While the authors do highlight some positive comments, this is the one that speaks to me. In general, they are the words to describe what it is like to work in government most of the time. Sure they are times when people are responsive, accessible, flexible, efficient and effective, but because of the system and the culture or the bureaucracy, it feels like most of the time they are not.
The word bureaucracy has a negative connotation. This reputation is well earned.
In plain language, it is largely because of two reasons:
1. How hard it is to get things done quickly and
2. How difficult it is for everyone to know what is going on at the right time.
If an employee at an officer or advisor level has a question or feels the need to raise an important issue, they do not go directly to the Deputy Minister and say: ‘I just wanted to point this out to you,’ at least not without reservations or even repercussions in some places. There are exceptions, but generally, most public servants will not recommend this practice. It is part of the unwritten code of conduct. Thou shalt not communicate directly with anyone higher up than your supervisor.
From the outside this notion may sound ridiculous. How could you possibly get anything done if you have to go through one person for absolutely everything? There are benefits to having one point person to go to for guidance, next steps and support. A good supervisor can give you exactly who you should talk to when and about what, especially if you are just beginning. A great supervisor will give you that if you need it but will also let you do the job – as long as you keep them informed of what you are doing. This sounds simple and it is, but it takes time and energy to keep people up to date. It is such an important part of being a communicator in government that it should be in the job descriptions.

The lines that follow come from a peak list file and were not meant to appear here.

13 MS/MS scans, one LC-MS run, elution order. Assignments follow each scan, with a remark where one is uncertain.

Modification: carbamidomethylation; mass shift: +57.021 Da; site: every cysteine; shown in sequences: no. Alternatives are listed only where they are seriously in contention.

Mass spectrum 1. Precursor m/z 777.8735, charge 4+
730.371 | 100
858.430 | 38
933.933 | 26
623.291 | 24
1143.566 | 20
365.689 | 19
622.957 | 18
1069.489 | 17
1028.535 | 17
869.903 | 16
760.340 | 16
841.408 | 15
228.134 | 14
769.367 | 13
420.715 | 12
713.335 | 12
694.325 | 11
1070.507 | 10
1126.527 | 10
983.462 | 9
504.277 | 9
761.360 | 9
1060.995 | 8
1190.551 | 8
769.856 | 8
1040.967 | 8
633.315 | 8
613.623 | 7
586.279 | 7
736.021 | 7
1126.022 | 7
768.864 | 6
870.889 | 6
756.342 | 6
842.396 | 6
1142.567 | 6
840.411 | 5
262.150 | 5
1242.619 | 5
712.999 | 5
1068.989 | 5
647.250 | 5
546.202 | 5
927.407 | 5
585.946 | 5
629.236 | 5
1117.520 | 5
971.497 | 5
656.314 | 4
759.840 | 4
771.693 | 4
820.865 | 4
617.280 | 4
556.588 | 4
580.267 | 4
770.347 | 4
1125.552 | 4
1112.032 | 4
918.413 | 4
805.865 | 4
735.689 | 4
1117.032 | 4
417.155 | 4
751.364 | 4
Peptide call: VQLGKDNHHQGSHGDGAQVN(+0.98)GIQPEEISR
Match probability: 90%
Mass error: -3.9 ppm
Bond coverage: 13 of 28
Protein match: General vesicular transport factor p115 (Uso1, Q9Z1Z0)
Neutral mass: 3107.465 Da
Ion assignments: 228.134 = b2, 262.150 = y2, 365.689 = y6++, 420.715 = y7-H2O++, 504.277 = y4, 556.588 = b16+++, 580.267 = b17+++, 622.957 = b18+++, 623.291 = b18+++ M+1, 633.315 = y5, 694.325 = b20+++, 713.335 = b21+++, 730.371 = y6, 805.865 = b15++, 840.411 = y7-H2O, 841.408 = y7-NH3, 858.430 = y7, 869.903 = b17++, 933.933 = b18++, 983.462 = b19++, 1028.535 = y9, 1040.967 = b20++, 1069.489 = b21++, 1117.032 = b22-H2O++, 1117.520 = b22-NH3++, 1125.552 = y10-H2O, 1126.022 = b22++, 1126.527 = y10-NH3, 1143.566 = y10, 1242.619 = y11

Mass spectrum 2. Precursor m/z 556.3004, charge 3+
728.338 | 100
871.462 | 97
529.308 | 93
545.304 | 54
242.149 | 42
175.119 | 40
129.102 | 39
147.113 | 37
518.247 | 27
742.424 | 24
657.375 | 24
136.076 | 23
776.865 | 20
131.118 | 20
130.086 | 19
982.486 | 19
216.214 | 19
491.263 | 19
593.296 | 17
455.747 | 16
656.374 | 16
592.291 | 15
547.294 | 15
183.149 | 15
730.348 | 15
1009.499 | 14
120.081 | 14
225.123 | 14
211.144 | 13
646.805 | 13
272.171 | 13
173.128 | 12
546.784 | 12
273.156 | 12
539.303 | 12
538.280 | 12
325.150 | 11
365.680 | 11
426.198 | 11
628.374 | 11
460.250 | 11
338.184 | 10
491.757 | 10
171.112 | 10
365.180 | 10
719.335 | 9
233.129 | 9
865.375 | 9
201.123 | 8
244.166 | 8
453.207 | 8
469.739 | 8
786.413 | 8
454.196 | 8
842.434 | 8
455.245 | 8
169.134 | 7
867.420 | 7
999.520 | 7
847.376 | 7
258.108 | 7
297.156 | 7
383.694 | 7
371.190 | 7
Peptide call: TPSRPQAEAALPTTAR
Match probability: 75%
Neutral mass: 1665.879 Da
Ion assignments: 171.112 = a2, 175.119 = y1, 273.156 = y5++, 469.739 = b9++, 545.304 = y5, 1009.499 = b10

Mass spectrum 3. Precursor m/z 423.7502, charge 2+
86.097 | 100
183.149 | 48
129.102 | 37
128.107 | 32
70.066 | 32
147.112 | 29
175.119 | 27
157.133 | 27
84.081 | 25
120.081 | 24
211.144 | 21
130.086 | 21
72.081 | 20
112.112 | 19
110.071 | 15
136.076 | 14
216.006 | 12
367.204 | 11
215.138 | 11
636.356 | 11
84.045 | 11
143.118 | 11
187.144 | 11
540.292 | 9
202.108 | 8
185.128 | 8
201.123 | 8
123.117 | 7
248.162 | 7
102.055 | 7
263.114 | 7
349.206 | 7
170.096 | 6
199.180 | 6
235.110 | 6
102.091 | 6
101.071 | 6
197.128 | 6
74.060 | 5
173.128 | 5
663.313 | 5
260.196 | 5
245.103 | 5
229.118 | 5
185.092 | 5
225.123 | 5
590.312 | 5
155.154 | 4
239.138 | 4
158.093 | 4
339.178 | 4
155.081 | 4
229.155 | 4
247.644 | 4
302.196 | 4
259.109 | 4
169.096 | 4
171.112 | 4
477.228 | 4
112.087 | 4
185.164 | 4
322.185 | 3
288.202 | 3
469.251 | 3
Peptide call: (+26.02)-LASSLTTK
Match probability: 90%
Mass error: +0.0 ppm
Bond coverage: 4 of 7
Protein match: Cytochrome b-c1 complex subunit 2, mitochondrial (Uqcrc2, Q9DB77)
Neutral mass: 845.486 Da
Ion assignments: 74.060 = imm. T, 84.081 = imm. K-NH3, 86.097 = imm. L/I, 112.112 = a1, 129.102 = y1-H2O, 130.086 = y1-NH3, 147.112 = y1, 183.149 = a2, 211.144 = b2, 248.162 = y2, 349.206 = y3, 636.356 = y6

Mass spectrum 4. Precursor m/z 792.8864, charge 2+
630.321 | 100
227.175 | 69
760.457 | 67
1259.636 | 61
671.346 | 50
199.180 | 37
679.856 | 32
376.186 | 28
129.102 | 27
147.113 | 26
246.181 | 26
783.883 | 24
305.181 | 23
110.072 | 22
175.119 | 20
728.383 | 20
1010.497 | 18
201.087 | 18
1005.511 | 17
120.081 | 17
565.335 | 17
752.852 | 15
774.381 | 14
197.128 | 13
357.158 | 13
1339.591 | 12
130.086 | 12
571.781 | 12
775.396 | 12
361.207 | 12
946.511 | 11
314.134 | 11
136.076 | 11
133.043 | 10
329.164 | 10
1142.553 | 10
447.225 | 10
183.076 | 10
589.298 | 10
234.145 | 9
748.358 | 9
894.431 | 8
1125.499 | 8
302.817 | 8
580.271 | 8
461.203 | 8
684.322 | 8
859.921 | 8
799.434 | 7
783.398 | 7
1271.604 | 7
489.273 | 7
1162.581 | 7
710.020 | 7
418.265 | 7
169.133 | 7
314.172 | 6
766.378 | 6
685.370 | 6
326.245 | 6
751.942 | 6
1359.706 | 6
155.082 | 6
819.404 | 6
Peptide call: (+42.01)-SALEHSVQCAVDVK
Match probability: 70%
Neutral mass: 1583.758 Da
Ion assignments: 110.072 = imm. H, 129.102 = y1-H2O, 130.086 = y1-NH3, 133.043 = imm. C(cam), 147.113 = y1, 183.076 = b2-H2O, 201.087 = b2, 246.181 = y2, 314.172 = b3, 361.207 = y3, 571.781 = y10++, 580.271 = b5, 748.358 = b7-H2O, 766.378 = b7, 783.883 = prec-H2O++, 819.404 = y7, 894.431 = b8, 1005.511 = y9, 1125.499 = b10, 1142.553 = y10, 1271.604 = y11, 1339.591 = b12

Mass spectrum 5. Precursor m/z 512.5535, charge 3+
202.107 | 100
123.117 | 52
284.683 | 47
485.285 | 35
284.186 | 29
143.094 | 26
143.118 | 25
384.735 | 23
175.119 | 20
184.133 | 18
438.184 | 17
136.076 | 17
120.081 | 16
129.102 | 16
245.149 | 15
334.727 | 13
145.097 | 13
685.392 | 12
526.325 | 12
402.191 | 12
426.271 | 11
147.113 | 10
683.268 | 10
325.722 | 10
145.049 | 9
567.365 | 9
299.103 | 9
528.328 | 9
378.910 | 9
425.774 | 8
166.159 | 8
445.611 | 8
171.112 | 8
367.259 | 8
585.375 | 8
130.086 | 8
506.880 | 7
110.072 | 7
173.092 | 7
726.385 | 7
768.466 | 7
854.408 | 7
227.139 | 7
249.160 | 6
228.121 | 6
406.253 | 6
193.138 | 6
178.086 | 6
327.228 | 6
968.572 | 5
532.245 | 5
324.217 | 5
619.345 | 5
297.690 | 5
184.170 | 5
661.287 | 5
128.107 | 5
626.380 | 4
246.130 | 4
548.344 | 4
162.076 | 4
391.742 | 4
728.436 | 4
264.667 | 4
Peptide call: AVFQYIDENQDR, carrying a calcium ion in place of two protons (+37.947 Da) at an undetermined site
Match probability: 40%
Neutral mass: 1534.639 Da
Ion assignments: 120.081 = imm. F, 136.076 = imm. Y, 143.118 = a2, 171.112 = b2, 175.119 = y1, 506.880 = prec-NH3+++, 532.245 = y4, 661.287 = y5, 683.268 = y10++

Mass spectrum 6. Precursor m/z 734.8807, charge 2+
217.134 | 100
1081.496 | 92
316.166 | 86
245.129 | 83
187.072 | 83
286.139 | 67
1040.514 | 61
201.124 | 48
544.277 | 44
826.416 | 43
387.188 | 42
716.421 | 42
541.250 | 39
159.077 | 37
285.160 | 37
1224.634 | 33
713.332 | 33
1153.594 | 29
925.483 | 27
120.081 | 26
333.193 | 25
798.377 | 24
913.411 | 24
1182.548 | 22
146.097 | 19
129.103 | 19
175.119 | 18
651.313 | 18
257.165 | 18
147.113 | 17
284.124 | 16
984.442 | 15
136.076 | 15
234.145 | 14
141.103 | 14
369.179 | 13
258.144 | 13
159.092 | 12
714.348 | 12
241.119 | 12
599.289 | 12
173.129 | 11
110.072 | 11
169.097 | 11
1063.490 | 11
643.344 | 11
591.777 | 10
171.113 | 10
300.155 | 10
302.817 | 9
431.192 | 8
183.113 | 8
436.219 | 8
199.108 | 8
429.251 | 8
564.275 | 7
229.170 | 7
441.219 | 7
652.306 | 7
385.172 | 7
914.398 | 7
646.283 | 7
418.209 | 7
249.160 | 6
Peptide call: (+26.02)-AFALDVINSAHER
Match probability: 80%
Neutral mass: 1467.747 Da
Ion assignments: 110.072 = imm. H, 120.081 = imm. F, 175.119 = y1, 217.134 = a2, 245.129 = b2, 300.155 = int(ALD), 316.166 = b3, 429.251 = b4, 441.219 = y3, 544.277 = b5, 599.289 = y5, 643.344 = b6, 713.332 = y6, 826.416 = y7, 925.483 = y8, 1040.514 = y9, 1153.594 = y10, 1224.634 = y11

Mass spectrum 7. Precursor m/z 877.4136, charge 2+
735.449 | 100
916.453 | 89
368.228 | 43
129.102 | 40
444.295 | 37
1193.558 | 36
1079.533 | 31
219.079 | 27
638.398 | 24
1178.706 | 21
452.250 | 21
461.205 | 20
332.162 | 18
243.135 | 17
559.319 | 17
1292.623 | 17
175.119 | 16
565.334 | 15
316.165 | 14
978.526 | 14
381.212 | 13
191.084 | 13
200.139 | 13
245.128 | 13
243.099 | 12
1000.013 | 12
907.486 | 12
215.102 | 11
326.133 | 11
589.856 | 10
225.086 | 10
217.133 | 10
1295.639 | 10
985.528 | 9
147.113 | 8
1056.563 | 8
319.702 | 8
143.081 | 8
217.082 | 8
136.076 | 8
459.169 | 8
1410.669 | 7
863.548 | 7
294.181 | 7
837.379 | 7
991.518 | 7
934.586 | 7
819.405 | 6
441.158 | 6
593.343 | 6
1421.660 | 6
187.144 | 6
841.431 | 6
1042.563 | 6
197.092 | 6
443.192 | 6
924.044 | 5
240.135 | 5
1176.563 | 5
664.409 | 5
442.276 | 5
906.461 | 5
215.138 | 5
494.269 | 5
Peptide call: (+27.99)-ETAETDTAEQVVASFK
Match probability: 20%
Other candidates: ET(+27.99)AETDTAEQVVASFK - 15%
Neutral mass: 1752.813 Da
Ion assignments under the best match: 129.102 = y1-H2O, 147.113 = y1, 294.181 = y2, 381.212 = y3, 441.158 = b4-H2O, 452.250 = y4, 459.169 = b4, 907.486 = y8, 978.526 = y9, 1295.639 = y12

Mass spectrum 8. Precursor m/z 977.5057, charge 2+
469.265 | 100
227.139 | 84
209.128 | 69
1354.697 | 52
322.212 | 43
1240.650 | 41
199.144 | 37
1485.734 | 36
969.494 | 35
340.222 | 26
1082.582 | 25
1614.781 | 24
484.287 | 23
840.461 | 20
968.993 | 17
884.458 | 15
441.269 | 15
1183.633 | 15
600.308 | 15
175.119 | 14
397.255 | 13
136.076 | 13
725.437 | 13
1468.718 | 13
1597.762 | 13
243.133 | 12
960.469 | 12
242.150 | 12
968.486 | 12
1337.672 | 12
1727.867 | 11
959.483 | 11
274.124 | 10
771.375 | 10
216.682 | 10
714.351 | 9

On the inside, while some days you wonder, you realize that it is possible to accomplish plenty but that things are never done quite when you would hope them to be and they often seem to be less effective by the time the activities have been completed. For this reason, the operational role of communications can be a real nightmare.
So instead of going directly to the deputy minister, government employees realize they must communicate the issue to their supervisor only, hoping that the message will get up to the next level or two and back down again, or it will go up and over to a colleague and down through their organization to the officer/advisor level who will take care of it. Whether managers are good at communicating or not, this kind of silo-driven communications can dampen any effort. The issue can become either a moot point by the time it gets to the next person or it can suddenly become a bigger issue.
Whereas if employees were able to establish ongoing lateral communications with people at their level and including their supervisor and one or two levels up as well as the other side to where the message is going, everyone would find out at once. This approach would be much more effective in minimizing issues and in getting things done.